The United States Open announced its wild-card decisions on Tuesday, confirming that Wimbledon’s breakout star, Coco Gauff, had been chosen for the tournament’s main draw.
Gauff, 15, will be making her second appearance in a Grand Slam main draw when she competes in Queens later this month.
Wild cards allow players who don’t have enough rankings points to gain entry into the main draw of an event without competing in its qualifying tournament. The Grand Slam tournaments distribute their wild cards in a way that promotes players from the host country.
After becoming the youngest qualifier in Wimbledon history, Gauff announced her arrival on the tennis scene last month with a first-round victory over Venus Williams, a five-time Wimbledon singles champion. Gauff followed that win with victories over two veterans, Magdalena Rybarikova and Polona Hercog, before losing in the fourth round to Simona Halep, the eventual champion.
Another U.S. Open wild card spot went to Caty McNally, 17, who reached the semifinals at the Citi Open in Washington this month and also won the doubles title there with Gauff.
Gauff, who is ranked 140th in the world, has not played since Washington because of WTA limits on the number of tournaments young players can enter, but she will play an exhibition match next week against Ashleigh Barty, the world No. 2, in Winston-Salem, N.C.
Two other 17-year-old Americans, Whitney Osuigwe and Katie Volynets, the national junior champion, received wild cards, as did Francesca Di Lorenzo, 22, and Kristie Ahn, 27, both also Americans.
Notably left out was 135th-ranked Nicole Gibbs, 26, who returned to the tour this summer after receiving treatment for oral cancer.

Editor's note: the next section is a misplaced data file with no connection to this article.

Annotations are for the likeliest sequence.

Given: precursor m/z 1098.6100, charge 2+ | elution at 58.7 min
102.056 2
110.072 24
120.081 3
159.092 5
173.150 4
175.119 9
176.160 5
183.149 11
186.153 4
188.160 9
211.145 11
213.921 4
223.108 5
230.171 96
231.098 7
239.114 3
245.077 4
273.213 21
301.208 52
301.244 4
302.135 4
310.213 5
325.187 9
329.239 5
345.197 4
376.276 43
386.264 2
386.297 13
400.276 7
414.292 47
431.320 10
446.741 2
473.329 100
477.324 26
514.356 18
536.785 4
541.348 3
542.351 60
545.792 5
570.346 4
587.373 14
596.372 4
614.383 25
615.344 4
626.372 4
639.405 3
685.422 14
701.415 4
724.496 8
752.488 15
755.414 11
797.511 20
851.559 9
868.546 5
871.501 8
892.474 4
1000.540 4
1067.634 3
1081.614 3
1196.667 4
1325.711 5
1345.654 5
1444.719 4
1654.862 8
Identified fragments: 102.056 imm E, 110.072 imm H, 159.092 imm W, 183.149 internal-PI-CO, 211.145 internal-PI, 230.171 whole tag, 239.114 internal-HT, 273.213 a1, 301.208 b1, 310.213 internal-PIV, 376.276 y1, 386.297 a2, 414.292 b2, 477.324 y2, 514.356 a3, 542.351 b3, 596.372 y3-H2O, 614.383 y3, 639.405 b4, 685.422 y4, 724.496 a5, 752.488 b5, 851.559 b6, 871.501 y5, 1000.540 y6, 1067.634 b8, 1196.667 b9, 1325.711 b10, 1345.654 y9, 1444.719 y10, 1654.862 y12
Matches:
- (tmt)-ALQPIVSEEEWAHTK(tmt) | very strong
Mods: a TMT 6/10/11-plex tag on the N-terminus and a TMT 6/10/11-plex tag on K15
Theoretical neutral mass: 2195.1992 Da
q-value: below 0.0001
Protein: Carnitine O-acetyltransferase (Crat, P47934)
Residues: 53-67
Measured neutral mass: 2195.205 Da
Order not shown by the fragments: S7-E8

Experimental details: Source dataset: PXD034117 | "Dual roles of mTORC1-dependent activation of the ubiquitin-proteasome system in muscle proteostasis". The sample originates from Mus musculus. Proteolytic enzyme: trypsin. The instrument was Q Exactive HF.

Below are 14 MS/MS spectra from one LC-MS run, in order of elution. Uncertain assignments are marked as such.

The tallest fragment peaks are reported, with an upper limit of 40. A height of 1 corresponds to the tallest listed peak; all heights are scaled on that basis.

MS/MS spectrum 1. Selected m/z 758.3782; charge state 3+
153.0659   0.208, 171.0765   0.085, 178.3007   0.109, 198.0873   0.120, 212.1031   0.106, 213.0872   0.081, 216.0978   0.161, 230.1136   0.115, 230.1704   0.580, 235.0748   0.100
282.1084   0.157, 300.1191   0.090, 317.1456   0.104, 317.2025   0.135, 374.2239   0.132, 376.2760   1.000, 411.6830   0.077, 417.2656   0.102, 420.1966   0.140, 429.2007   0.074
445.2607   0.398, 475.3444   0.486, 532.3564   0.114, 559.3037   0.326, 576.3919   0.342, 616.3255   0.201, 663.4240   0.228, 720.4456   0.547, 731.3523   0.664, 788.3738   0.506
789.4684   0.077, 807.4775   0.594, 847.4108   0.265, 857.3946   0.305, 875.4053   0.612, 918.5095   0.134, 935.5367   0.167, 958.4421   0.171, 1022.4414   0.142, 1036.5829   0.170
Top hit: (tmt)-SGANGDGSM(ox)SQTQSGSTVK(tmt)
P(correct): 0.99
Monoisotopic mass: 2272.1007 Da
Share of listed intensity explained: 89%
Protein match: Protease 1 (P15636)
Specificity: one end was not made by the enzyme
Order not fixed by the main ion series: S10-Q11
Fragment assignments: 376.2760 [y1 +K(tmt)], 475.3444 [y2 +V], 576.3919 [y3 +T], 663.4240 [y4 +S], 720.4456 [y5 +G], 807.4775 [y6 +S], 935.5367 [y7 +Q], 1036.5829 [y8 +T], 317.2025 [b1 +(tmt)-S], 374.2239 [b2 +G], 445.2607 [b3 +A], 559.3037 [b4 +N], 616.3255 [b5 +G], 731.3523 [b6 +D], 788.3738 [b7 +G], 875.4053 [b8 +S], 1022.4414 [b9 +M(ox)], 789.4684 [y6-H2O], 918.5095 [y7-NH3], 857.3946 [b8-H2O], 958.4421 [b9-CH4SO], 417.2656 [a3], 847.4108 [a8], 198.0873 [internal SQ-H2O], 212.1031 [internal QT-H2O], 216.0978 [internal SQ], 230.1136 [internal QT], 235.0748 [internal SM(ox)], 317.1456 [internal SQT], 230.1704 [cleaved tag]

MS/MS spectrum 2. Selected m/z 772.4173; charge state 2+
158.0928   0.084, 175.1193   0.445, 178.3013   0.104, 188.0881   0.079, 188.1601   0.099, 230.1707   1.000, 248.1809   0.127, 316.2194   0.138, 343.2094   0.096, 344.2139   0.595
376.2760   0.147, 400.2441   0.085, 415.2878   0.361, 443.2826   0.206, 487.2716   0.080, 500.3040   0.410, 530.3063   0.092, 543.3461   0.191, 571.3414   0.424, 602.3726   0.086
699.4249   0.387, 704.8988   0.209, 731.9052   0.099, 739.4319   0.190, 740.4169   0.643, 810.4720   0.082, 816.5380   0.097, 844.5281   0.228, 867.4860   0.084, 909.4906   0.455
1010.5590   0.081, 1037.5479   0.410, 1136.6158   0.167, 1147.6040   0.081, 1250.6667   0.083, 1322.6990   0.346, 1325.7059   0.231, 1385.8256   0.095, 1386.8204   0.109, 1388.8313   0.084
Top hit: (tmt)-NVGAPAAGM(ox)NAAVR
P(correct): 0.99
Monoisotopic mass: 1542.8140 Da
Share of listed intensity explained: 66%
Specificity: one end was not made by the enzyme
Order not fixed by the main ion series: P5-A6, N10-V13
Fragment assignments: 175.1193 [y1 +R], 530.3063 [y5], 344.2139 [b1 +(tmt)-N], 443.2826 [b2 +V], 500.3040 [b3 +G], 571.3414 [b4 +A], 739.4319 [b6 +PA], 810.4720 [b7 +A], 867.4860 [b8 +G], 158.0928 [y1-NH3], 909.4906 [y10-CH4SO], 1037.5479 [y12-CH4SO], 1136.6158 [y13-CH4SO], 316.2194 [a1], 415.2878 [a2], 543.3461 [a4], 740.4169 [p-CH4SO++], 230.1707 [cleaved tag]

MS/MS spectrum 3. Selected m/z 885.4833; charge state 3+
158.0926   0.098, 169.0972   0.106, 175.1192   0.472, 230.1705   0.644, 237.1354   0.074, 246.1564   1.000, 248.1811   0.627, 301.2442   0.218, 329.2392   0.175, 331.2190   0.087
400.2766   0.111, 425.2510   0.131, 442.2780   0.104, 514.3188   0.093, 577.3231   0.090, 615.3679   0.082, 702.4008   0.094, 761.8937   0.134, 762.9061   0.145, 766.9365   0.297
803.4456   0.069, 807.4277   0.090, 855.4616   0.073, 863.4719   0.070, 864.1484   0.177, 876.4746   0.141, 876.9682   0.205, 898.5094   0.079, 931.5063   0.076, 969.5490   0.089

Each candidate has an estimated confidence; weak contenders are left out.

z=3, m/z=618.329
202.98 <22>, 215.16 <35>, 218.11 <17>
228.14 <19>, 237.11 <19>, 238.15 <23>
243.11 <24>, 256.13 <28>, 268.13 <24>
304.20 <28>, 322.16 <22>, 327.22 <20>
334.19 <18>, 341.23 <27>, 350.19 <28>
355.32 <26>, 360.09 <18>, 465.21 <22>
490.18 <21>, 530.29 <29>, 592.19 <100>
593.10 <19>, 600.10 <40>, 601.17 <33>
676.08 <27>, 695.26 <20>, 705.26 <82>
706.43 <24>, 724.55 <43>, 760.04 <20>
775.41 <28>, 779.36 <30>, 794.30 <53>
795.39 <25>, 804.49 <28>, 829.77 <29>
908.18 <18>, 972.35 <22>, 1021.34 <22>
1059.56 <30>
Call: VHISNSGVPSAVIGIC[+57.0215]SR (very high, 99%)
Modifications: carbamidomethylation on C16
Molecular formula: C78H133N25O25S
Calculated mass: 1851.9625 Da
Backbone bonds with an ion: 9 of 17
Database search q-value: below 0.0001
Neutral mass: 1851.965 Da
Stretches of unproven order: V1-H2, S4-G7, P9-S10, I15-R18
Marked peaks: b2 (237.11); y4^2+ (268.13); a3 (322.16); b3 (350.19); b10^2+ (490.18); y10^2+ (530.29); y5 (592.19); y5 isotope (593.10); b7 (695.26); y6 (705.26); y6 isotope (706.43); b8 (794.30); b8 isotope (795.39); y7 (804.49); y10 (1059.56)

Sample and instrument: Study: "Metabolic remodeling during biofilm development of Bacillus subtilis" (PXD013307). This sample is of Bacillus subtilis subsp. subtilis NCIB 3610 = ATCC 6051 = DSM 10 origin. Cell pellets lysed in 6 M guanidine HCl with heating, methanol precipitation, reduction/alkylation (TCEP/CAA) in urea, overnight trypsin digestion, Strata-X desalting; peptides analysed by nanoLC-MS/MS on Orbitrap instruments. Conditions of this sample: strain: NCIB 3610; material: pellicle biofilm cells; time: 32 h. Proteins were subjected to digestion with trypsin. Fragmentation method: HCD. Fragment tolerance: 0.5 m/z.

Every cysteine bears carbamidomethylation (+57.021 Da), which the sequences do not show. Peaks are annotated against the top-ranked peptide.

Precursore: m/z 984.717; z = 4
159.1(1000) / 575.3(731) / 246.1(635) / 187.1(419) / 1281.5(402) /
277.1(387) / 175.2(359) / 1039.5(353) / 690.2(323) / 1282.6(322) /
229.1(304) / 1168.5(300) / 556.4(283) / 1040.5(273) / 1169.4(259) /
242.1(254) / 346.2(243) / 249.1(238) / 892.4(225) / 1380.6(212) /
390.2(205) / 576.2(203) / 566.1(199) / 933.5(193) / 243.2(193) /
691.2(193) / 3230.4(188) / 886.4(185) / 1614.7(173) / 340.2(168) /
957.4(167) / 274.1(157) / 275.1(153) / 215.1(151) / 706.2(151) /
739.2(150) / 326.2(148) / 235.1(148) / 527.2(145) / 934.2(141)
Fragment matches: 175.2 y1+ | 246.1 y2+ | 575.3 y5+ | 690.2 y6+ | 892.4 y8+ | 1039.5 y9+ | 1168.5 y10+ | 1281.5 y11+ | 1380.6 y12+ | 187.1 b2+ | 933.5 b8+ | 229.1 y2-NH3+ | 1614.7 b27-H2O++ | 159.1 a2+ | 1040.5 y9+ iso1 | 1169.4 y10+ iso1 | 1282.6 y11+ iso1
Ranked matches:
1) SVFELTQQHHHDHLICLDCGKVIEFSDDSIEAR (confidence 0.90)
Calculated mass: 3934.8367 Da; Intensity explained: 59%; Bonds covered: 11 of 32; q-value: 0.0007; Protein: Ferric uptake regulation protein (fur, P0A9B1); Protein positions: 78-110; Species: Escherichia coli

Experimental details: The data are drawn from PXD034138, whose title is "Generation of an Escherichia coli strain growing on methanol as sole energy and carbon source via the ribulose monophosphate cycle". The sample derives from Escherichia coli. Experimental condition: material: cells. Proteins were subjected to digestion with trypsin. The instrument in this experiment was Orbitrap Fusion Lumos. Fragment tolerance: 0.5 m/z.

Two so-called reciprocal wild cards went to the 2011 U.S. Open champion, Samantha Stosur, 35, of Australia, who is now ranked 131st, and to Diane Parry of France, 16.
Reciprocal wild cards are the result of agreements among the United States Tennis Association and the Australian and French tennis federations. Each gives two of its Grand Slam wild cards, one for women and one for men, to the others.
On the men’s side at the U.S. Open, wild cards went to several American players: Ernesto Escobedo, Bjorn Fratangelo, Marcos Giron, Christopher Eubanks, Jack Sock and Zachary Svajda, the national junior champion.
Sock, ranked 176th, has not won a match in singles this year. He will be playing for the fourth time since returning from an operation on his right thumb.
The omission of 112th-ranked Tommy Paul, 22, was probably the greatest surprise on the men’s side. Paul, ranked dozens of spots ahead of other Americans who received wild cards, has been one of the country’s most consistent young players this year, climbing more than 200 spots in the rankings over the last 12 months.
The French men’s reciprocal wild card went to Antoine Hoang, 23, who reached the third round at the French Open this year. The men’s reciprocal wild card for Australia has not been selected, possibly a result of turmoil in the ranks of Australian men’s tennis.
Andy Murray, the 2012 U.S. Open singles champion, withdrew from wild-card consideration after the tournament did not extend the timetable for announcing its choices. Murray, 32, who has been making a steady comeback from hip surgery, will compete in men’s doubles and mixed doubles with partners yet to be determined.